Kenyan President Faced Justice With Help Of Secret Envelope
Kenya's deputy president William Ruto is back before the International Criminal Court in The Hague on Monday. He and his boss, President Uhuru Kenyatta, face charges of instigating and financing deadly tribal violence in Kenya after that country's disputed 2007 election.
But their cases might never have reached this stage if not for one Kenyan judge and a remarkable disappearing act.
Justice Philip Waki was a Kenyan appellate judge appointed to chair a Commission of Inquiry to find the top political officials who instigated the post-election violence of 2007 and 2008, violence that killed more than 1,100 people.
But in Kenya, Commissions of Inquiry are viewed with skepticism. "Commissions end up being toothless bulldogs," says Maina Kiai, a human rights advocate and government critic. "They make a lot of noise. Some that have got good reports, they go nowhere."
Justice Philip Waki didn't want his report to fall prey to politics, so he made an unexpected move. Instead of publishing the names of the accused, he sealed them in an envelope. To keep justice blind, Judge Waki kept the names in the dark.
Then he ordered that envelope not to be opened until Kenyan politicians established a special court to try these people. If the government of Kenya failed to set up a special tribunal, he ordered, the envelope with its names and the evidence collected by the commission would be handed over to the International Criminal Court.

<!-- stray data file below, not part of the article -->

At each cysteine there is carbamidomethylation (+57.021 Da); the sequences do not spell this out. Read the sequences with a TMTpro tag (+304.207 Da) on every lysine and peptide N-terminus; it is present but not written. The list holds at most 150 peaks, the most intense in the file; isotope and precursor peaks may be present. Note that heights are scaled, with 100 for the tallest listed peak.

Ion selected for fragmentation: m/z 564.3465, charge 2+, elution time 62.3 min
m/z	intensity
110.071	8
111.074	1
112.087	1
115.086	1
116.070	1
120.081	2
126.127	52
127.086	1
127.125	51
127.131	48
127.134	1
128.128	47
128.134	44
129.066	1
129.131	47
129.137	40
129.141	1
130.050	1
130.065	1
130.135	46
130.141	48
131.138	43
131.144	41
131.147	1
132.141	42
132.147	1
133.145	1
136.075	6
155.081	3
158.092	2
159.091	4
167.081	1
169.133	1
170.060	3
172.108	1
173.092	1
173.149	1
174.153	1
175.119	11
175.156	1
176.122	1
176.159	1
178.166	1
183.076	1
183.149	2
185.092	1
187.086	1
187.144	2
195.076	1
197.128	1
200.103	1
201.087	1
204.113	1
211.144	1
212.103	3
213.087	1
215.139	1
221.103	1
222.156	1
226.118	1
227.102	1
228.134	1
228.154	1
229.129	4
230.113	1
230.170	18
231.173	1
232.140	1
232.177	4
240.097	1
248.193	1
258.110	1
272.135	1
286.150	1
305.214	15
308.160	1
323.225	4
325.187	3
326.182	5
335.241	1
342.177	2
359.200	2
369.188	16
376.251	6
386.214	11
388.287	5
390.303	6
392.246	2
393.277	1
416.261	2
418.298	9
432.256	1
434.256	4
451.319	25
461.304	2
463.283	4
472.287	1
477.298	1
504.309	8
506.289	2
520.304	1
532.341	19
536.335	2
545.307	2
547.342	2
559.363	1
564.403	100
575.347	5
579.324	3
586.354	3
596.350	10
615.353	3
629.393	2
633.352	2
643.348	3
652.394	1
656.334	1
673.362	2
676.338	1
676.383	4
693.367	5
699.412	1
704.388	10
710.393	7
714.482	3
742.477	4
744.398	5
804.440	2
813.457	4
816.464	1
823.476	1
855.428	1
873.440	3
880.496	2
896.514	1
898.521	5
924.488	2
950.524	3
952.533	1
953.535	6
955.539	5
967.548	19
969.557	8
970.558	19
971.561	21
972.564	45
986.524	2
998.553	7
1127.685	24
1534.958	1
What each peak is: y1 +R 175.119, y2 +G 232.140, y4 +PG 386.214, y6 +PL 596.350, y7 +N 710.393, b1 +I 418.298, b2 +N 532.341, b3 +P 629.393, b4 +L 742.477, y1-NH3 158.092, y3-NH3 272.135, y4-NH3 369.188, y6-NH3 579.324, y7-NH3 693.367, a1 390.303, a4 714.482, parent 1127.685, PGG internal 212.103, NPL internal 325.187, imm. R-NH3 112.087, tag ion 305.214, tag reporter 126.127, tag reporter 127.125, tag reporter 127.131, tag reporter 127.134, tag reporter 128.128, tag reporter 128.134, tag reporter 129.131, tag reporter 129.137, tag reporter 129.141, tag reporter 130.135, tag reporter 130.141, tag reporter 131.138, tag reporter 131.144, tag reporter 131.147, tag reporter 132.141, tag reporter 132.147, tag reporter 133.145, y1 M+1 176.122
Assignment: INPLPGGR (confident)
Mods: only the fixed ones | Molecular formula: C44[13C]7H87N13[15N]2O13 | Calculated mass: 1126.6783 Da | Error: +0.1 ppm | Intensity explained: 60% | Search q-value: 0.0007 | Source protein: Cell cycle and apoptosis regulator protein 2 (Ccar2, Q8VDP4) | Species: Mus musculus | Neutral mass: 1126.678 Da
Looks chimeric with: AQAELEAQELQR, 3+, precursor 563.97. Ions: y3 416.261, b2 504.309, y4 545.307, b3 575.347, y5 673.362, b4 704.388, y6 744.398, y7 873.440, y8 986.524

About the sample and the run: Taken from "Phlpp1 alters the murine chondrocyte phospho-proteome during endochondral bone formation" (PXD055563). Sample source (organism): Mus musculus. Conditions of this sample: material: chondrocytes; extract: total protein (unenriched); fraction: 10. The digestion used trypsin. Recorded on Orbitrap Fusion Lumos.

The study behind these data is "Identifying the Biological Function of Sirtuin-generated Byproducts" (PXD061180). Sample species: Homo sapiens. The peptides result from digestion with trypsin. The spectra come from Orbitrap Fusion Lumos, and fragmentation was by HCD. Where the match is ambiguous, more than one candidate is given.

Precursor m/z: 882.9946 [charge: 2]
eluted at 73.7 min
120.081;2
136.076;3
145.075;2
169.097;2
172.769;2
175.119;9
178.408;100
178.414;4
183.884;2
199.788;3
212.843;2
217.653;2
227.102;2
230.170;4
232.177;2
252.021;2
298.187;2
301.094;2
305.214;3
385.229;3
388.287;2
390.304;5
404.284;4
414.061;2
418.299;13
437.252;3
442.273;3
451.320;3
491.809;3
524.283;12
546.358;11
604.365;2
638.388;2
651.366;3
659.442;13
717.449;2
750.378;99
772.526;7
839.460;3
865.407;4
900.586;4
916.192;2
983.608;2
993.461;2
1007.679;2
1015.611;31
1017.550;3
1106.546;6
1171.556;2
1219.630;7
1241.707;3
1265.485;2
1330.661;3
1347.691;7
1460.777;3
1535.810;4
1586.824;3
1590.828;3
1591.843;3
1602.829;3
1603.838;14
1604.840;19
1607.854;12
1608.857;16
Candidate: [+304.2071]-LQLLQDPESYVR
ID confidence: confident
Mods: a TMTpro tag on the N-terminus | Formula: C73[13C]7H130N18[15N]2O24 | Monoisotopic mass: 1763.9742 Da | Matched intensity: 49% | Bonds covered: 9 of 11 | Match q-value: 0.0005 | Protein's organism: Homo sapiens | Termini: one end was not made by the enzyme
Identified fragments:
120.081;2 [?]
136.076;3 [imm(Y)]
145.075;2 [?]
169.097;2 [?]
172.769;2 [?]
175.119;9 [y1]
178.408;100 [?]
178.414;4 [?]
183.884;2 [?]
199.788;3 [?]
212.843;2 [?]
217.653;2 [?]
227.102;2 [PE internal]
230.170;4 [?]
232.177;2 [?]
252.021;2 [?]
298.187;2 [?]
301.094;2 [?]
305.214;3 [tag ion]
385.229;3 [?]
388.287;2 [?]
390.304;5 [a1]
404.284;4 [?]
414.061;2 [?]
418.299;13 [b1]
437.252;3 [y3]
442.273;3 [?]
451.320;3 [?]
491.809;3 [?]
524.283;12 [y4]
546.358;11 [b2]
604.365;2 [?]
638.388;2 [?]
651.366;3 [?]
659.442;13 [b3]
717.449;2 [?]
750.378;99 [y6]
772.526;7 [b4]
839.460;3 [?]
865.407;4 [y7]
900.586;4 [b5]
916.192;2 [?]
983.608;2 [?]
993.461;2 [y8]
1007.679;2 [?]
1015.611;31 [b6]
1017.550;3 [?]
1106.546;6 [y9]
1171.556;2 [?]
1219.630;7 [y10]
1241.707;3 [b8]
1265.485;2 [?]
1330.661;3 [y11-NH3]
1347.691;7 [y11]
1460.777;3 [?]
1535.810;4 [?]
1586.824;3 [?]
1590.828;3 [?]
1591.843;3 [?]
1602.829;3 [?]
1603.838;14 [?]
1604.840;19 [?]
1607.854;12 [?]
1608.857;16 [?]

That's what happened when Kenya's parliament failed to set up a tribunal. And at this time, there was wide support in Kenya for the ICC. One survey showed that 80 percent of Kenyans supported the ICC, but politics could be kept out of the justice process only so long.
A Change In Tone
In December of 2010, ICC prosecutor Luis Moreno Ocampo released the names of the people he had decided to prosecute.
The announcement of the names changed the fault lines of Kenyan domestic politics. The two most powerful people on the list, Uhuru Kenyatta and William Ruto, teamed up to run on the same presidential ticket. These were the leaders of two tribes that were murdering each other after the last election. Now they were waving from the windows of the same tour bus.
Most surprising to some Western observers, they won the election, not despite the ICC but by playing the ICC charges to their advantage. In campaign stops, Kenyatta and Ruto hit the message that the ICC was an instrument of the West to sideline not just the two of them but both of their tribes, the two biggest tribes in Kenya. To some it sounded like a conspiracy theory, but Kiai says in Kenyan tribal politics, it made sense.
"In this country, the presidency has historically been everything," Kiai says. "You capture the presidency; your people, your constituents get roads, they get water, they get electricity, they get good schools, they get health care."
Kenyan voters from Ruto's Kalenjin and Kenyatta's Kikuyu tribes could be convinced that if their leaders were sent to jail, then they would be the ones to suffer. After all, Kiai says, if the leaders are made to "pay for their crimes," then the little people "won't have access to the little crumbs we get from them in the patronage system."